Catapult

Engraving of thirteenth-century catapult for throwing Greek fire. (Public Domain)

The polybolos was a further improvement on the catapult technology that existed at that point of time. The polybolos is commonly believed to have been invented during the 3rd century BC by Dionysius of Alexandria, a Greek engineer who was working at the arsenal of Rhodes. During that time, the Rhodians had a particular interest in artillery, and were keeping abreast with the latest developments in this aspect of warfare. This was aided by their close relation with Ptolemaic Alexandria. It was at Rhodes that Philo of Byzantium, a Greek engineer and writer on mechanics, encountered and inspected a catapult made by Dionysius of Alexandria. This is recorded in Philo’s Belopoeica (a treatise on artillery), and our knowledge of the polybolos is derived from this piece of writing.
Polybolos

An automatic catapult, perhaps what a polybolos could have looked like

Features of the Polybolos Catapult
Unlike the standard catapults / ballistae of the day, the polybolos could fire multiple projectiles before it needed to be reloaded. There were flat-linked chains on each side of the polybolos, which ran over pentagonal prisms at each end of the chain’s loop. It has been speculated that these prisms worked as inverted gears. By having a soldier turn the windlass attached to the rear prism, bolts could be locked, loaded and fired automatically. These projectiles were fed into the polybolos via a magazine that was attached to a rotating tray. This gave the polybolos a higher rate of fire than other ancient artillery pieces. For instance, a modern reconstruction of this weapon was found to have a firing rate of at least three times that of a standard scorpion (another artillery piece used by the Roman army).
Parts of a polybolos.

Parts of a polybolos.

Using the Polybolos Catapult to Attack
The polybolos was used mainly against enemy personnel, rather than against defensive structures such as walls or towers. One of the reasons contributing to this is the fact that the polybolos was able to lock on to a target. This, however, may also be a disadvantage of the weapon. An ancient writer is recorded to have complained that the polybolos was too accurate. The lack of dispersion in the shot pattern meant that using this piece of equipment to kill human units was an overkill.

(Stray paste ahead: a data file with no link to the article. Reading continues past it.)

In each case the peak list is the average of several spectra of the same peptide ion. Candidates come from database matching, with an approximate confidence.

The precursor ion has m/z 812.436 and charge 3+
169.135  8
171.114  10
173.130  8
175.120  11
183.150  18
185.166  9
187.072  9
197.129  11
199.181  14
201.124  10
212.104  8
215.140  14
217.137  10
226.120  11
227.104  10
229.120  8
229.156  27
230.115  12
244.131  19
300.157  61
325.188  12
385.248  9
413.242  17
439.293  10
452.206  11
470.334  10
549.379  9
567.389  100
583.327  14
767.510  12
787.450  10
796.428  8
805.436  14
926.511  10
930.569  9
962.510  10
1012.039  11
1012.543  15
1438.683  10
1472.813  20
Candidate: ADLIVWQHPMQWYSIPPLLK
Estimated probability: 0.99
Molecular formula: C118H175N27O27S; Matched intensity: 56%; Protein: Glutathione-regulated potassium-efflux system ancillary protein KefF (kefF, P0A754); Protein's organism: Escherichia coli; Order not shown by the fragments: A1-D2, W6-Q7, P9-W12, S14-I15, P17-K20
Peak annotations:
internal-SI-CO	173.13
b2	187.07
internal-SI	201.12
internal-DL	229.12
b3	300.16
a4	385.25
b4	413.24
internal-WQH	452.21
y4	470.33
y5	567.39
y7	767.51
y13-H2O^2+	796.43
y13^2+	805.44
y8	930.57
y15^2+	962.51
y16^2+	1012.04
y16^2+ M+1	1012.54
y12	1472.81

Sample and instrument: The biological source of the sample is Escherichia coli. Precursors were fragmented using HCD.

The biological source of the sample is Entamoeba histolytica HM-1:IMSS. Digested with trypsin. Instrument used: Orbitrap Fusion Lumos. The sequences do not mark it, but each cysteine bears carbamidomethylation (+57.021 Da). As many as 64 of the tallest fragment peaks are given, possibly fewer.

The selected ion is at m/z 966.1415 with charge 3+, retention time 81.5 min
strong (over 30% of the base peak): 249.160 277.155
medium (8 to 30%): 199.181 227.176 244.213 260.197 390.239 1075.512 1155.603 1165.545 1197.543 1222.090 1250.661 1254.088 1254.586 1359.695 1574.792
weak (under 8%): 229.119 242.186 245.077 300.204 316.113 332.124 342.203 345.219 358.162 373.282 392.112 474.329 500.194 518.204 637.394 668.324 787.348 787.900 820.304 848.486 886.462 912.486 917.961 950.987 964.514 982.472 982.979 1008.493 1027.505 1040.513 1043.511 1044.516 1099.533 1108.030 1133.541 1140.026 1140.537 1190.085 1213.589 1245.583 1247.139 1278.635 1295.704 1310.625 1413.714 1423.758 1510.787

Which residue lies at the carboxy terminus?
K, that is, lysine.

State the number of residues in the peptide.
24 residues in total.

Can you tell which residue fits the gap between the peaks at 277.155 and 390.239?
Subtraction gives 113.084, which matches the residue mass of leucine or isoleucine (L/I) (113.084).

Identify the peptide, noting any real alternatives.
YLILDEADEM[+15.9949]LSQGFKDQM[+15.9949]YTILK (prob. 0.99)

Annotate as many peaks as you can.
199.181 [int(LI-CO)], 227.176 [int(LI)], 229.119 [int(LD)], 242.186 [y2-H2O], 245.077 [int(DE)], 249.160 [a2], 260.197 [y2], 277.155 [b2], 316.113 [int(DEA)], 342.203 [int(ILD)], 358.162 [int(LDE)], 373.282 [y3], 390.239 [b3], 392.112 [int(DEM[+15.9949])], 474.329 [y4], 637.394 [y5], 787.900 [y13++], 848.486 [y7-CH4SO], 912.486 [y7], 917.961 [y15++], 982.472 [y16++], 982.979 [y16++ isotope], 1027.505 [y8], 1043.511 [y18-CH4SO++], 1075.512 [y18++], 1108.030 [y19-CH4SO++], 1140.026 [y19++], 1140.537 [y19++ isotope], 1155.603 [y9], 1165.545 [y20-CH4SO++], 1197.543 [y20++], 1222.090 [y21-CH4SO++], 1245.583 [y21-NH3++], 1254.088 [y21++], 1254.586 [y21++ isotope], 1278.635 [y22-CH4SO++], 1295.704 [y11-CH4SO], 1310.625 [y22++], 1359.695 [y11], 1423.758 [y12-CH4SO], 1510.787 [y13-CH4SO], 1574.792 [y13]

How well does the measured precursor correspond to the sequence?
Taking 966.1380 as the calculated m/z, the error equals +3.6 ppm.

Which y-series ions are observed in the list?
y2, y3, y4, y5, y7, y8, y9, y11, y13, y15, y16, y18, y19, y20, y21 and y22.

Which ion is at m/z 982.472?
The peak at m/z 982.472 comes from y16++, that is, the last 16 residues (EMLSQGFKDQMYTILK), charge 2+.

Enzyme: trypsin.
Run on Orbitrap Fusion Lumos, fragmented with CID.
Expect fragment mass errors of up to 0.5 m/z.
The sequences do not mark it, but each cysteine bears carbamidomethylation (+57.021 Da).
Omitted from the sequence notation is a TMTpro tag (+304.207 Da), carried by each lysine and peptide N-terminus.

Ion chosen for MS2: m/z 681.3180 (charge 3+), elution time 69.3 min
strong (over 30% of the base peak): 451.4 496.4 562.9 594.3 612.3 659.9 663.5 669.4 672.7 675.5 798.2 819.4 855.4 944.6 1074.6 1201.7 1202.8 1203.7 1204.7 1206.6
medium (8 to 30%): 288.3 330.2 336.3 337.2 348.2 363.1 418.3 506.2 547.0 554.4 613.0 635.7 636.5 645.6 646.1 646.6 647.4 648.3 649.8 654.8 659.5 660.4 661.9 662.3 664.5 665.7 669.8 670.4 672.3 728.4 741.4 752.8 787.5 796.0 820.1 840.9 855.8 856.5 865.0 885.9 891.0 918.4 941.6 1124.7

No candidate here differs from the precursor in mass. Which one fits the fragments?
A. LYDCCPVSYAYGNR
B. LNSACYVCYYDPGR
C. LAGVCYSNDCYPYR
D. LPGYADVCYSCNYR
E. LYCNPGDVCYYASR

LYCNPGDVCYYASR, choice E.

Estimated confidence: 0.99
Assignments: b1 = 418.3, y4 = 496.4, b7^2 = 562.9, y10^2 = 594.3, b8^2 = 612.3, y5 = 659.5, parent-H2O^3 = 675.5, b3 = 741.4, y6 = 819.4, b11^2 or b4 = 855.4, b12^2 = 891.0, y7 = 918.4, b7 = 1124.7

A 19th century reconstruction of a polybolos by a German engineer by the name of Erwin Schramm, for example, was reported to have been so accurate that the second bolt fired from the weapon was able to hit its target, and in the process, split the first bolt.
Schramm’s reconstruction of a polybolos, in the Saalburg, Germany

Schramm’s reconstruction of a polybolos, in the Saalburg, Germany

The Battle of Adrianople

by August 14, 2019

By Edward Whelan, Contributing Writer, Classical Wisdom
The Battle of Adrianople (378 AD) was one of the most important battles in ancient history. It was one of Rome’s greatest defeats and left an Emperor missing, presumed dead… it was the beginning of the end of an empire.
Roman Infantryman

Re-enactor dressed as a 4th-century Roman infantryman.

Background to the Battle of Adrianople
The Roman Empire was already greatly weakened by the death of the Emperor Julius, the Apostate in Persia. When Valentinian became Emperor, he was able to stabilize the situation. He then appointed his brother, Valens (328-378), to be the ruler of the Roman East, despite the fact that was not an able soldier. Indeed, he once nearly resigned in a panic during a revolt! Valentinian died of a stroke in 375 AD and left the Western Empire to his son Gratian. It was at this moment that a crisis developed on the Danuban frontier.
The Coming of the Huns
The Goths had established kingdoms from the Black Sea to the Baltic. One day they were attacked by strange warriors on horseback, reputedly born of witches. These were the fearsome Huns. The Goths, in terror, fled before the fierce nomads and such was their fear that they were forced to seek refuge with their sometimes enemy, the Romans. The Goths and allied tribes at the Danube frontier, begged the Romans for refuge. Valens could not exactly refuse because he was fighting the Persians in the east and so had only a few troops in the Balkans.
Huns in battle

Huns in battle with the Alans. An 1870s engraving after a drawing by Johann Nepomuk Geiger (1805–1880).

Reluctantly, he agreed, and the Goths were permitted entry into Imperial territory.
It was expected that they would become farmers and serve in the military. However, things soon went very wrong. The Goths began to starve, and they became so desperate that they rose in a rebellion led by their leader Fritigern. They defeated a small Roman force and began to plunder the Balkan provinces of the Roman Empire.